5 Simple Strategies To Reduce Teen Pregnancies That Worked In This Rural South Carolina Town
Denmark, South Carolina — a small town with a population of just over 3,500 — used to have one of the highest teen pregnancy rates in the country. But over the past three decades, the rural and largely impoverished community has successfully reduced its teen pregnancy rate by more than two thirds. In a new profile of the town’s local initiatives to promote safe sex, NPR suggests that the rest of the United States has a few things to learn from Denmark.
So what is Denmark doing right? The town is employing a few common sense strategies to make sure teens have the tools they need to have healthy sexual relationships:
1. Teach kids comprehensive sex ed.
At the most basic level, kids need to receive sexual health instruction in order to make healthy choices about their physical relationships. Every student in Denmark now gets comprehensive sex ed beginning in middle school. In addition to classes, students can seek out individual counseling sessions. The curriculum covers self-esteem, setting sexual boundaries, and how to effectively use contraception.
2. Target messages at teen boys, not just at the girls.
Michelle Nimmons, who leads the comprehensive sex ed program, told NPR that Denmark’s approach recognizes that teen pregnancy is not just an issue for teen girls. That’s in sharp contrast to many teen pregnancy prevention campaigns in the U.S., which sometimes focus on blaming girls for their bad choices without putting equal weight on boys’ responsibility. “We have sessions where young men and young ladies are there talking together and learning the curriculum together, because it’s important for them to have those conversations,” Nimmons noted.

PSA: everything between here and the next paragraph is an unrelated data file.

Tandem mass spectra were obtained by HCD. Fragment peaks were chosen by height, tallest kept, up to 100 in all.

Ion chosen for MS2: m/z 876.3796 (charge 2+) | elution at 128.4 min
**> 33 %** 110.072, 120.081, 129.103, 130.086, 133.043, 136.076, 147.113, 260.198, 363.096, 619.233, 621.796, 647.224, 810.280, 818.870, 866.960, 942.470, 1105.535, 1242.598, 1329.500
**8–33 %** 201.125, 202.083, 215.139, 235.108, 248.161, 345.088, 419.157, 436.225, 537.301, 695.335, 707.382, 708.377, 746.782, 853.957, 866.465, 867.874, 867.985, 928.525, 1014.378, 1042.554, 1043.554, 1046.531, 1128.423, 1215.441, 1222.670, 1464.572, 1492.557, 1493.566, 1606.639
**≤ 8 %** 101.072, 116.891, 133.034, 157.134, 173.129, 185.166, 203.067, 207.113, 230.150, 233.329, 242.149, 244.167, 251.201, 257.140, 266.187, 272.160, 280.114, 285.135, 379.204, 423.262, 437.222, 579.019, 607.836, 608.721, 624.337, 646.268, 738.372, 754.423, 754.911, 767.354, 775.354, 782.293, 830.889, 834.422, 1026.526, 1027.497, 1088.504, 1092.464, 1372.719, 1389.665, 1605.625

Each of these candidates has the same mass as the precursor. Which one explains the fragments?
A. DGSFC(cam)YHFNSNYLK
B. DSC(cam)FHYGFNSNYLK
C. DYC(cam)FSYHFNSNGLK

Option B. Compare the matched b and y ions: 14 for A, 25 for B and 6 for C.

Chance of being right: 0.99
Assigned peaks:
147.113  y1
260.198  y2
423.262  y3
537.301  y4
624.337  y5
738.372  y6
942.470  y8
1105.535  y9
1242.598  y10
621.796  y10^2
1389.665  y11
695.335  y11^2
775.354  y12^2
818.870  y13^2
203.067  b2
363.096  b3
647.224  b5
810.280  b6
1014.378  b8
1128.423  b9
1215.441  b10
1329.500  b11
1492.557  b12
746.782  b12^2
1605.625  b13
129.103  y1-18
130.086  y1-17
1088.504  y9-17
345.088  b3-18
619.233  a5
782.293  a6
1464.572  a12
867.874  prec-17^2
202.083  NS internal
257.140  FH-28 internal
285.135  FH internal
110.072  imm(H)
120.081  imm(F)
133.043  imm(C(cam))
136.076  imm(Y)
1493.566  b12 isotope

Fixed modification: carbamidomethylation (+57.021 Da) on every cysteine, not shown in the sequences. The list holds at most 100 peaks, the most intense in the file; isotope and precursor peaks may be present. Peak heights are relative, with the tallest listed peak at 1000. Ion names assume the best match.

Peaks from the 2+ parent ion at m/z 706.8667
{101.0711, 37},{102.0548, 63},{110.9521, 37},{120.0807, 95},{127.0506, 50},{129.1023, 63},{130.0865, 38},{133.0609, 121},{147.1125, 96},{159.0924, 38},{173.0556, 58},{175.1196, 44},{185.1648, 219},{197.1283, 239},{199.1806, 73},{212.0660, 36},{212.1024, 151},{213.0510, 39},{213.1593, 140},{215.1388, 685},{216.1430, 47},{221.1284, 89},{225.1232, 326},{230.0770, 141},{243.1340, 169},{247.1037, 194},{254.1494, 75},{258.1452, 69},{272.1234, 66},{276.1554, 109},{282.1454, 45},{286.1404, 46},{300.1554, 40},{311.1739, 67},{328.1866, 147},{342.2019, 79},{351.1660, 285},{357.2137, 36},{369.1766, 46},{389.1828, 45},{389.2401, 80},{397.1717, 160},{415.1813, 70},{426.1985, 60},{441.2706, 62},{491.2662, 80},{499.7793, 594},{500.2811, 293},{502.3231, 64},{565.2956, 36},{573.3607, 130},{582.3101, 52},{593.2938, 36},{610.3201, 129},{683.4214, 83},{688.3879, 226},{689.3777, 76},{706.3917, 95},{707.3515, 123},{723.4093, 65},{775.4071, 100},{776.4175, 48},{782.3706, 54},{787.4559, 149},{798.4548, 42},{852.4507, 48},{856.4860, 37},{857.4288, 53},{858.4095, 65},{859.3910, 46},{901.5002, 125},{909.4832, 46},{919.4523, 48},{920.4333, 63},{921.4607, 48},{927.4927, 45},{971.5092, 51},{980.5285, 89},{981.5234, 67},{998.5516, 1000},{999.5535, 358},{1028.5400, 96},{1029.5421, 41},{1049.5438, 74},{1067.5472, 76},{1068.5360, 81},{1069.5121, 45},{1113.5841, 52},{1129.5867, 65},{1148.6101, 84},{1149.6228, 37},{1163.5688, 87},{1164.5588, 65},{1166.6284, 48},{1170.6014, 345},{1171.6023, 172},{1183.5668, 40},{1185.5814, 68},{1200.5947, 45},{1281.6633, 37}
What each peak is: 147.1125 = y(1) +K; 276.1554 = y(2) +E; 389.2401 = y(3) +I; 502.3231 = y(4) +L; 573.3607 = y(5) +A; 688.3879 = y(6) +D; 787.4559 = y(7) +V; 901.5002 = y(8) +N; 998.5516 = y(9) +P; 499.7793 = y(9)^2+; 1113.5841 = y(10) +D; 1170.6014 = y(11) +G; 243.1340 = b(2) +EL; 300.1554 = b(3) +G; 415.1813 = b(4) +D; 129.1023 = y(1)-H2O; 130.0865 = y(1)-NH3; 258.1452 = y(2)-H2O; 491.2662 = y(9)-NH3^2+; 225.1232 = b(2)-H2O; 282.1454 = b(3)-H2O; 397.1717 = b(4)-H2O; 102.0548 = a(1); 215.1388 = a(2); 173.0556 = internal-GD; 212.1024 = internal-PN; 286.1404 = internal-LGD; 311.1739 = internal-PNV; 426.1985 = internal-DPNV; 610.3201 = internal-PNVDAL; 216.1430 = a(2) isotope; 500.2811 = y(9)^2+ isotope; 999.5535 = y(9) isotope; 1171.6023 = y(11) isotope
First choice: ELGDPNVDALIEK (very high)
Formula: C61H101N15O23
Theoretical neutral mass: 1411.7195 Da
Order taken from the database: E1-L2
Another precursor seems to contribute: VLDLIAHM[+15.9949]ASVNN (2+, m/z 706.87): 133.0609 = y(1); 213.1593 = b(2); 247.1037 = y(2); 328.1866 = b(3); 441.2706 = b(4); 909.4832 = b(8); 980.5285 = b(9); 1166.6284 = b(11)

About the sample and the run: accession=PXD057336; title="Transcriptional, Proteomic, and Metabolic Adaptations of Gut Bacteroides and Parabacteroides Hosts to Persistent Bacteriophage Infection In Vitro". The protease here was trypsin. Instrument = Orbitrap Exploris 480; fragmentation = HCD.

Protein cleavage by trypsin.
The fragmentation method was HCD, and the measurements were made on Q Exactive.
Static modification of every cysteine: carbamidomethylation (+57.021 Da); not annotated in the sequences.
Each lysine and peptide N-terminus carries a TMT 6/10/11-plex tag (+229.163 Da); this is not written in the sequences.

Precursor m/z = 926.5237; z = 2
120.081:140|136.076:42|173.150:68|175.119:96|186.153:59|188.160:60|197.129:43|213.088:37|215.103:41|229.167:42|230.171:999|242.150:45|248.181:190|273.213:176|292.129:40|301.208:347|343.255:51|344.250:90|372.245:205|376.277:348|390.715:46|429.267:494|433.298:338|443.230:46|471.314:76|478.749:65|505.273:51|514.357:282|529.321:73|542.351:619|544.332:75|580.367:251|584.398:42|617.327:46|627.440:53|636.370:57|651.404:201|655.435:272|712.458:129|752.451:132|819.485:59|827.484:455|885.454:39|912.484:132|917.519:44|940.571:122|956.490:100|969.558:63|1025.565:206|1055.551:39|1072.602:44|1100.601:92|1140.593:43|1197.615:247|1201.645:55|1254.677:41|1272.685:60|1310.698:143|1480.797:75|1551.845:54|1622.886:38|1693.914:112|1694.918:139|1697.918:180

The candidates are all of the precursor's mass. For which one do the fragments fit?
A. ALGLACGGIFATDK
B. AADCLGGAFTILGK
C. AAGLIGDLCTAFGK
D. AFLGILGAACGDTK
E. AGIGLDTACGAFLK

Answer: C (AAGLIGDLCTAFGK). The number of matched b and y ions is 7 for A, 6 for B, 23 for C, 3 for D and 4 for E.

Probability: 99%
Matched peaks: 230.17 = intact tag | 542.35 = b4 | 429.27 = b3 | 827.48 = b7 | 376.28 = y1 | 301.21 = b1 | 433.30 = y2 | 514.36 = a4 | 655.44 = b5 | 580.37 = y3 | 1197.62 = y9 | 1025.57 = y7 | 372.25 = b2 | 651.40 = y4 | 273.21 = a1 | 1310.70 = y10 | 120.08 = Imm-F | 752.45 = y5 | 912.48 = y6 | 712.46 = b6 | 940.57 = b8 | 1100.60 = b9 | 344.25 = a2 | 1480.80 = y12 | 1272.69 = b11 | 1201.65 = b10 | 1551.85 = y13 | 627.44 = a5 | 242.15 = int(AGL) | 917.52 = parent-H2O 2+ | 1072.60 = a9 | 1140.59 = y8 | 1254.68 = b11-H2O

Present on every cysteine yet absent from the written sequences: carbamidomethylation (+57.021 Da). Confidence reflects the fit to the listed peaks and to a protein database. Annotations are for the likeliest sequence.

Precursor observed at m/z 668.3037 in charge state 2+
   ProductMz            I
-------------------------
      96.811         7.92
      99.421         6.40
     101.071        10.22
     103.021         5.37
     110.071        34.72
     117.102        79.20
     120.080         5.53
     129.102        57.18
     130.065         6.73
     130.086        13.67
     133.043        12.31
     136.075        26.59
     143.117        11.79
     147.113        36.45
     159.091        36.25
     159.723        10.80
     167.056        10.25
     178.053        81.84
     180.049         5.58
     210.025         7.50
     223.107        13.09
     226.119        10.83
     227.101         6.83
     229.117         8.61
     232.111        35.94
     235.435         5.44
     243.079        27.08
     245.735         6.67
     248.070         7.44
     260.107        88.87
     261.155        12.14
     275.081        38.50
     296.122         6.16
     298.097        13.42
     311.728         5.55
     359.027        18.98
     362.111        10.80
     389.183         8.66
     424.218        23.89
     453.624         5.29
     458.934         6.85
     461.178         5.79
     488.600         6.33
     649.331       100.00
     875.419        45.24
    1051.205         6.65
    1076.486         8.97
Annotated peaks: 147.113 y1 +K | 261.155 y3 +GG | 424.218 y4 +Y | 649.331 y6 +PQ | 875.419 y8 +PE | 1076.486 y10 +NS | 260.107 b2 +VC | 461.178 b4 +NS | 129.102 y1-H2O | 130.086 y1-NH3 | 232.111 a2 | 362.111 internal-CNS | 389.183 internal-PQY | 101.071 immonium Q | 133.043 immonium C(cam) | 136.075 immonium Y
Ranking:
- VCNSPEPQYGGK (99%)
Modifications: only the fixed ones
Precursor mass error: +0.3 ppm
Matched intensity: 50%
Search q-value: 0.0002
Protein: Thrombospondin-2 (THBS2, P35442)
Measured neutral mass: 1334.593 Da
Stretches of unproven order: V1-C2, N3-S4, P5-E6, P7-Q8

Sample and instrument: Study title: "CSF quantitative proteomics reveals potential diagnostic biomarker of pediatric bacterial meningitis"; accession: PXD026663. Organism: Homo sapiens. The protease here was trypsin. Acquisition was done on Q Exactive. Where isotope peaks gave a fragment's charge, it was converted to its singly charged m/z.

3. Get the whole community involved.
Denmark’s program is both school-based and community-based. In addition to making sure students attend sex ed classes, Nimmons also partners with local beauty shops, laundromats, barber shops, and churches to spread the word about safe sex. There’s information about birth control and pregnancy everywhere. “We try to involve everyone — the churches, the schools, the businesses, the parents… so that everyone is sending the same messages to the kids,” she explained in a blog post highlighting her work on the U.S. Department of Health & Human Services’ website.
4. Make condoms widely available.
Since South Carolina’s public schools can’t pass out condoms, the Denmark community has found other ways to make birth control widely available to teens. Local business set out bowls of free condoms. Barbers hand out condoms to their young customers, telling them they need to use them to prevent both babies and AIDS. This policy has backing from medical professionals. The American Academy of Pediatrics (AAP), the nation’s largest group of doctors for children and teens, advocates for making condoms as readily accessible to teens as possible.
5. Encourage mentoring.
The older teens in Denmark are encouraged to serve as mentors to their younger peers, particularly since not every adult in the community is comfortable broaching the issue of sexuality at home. Students have the opportunity to meet together in smaller, one-hour focus groups to talk through topics related to teen sexuality and healthy relationships, and some are specifically trained to act as peer educators. Hearing messages about safe sex from peers is often more impactful than hearing it from adults.
I will be passing this on to my local government officials.
Number 4 is pretty funny. I'm hoping the medicaid expansions and no copay birth control will also help. I wish more states participated.